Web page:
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Medical Case Transcript
13 December 1946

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Q: Were 100 Catholic priests forced to submit to the malaria experiments?

A: Yes

Q: Were you given an opportunity to protest your being subjected to this experiment?

A: At the beginning a protest would have been like a death sentence. There was a sudden change at the end of the year 1943 in our general treatment. They were not officially allowed to lodge a protest. It was easier to have a word, and protest against further experiments.

Q: Did the protest do any good ?

A: In my own case, and that of one of my fellow priests, the protest was successful, and I escaped a fifth injection, after the fourth I had. I know, however, in many cases, a protest was useless even at that time.

Q: What result did this malaria injection have upon you, and the other priests who were subjected to malaria injections ?

A: At first we got a fever for about three hours. After three hours, we felt extremely cold and started shaking with cold. Then the fever started again, and the whole process continued sometimes for as many as nine days. My own brother, who is also a Polish priest, and is till in this camp, had, for nine days, daily higher fever, as high as 41 or 42 centigrade. Generally they were in a very bad state of health and there were several cases of death.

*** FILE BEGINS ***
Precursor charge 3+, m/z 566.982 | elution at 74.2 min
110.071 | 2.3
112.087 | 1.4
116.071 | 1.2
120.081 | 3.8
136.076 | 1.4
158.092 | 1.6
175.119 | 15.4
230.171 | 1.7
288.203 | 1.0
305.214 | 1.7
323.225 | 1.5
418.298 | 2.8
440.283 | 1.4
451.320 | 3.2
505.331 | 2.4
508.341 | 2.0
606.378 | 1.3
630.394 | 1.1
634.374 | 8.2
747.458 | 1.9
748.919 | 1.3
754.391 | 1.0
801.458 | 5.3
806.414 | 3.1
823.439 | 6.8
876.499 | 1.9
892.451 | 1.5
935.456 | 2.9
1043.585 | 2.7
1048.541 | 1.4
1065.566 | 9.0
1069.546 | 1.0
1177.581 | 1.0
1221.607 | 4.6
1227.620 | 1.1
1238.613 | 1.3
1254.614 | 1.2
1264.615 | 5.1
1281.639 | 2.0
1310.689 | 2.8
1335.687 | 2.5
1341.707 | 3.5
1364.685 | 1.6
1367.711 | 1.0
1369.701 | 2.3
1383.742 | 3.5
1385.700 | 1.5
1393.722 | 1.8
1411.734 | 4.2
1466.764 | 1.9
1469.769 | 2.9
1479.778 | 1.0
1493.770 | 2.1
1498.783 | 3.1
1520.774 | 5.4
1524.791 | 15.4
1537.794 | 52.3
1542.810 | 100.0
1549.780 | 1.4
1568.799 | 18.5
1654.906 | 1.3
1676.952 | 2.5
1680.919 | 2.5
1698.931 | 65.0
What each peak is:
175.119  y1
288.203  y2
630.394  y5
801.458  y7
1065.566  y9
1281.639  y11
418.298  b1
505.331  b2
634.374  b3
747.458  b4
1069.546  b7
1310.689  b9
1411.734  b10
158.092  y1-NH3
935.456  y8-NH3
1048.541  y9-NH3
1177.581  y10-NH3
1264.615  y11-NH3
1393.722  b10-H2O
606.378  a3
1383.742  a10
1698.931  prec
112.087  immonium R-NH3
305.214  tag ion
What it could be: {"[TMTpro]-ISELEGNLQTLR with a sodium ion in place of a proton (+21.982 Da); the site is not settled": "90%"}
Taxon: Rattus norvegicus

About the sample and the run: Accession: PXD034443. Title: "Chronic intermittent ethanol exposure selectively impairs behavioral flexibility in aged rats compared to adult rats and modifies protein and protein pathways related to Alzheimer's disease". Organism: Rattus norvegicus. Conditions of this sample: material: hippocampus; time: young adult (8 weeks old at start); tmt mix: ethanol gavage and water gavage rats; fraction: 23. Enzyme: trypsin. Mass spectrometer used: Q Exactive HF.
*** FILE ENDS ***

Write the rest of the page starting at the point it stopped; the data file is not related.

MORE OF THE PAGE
Q: Over what period of time were you subjected to these four experiments?

A: They began the experiment on me in December 1942 and the last was back in June of 1943.

Q: Who performed these experiments upon you and the other priests?

A: That was SS Obergruppenfuehrer, Professer Schilling.

Q: Did Dr. Schilling ever tell you by whose order he was making these experiments?

A: No, he never said anything to us. He treated us like dogs. When I protested to Dr. Schilling in person, I tried, at first, to talk French to him, because he knew that language; and it is easier for me than to talk German. He told me, in fact, he stopped me at once, and said, "In this camp we speak in German!" When, after that, I protested in German language



Last reviewed: February 2003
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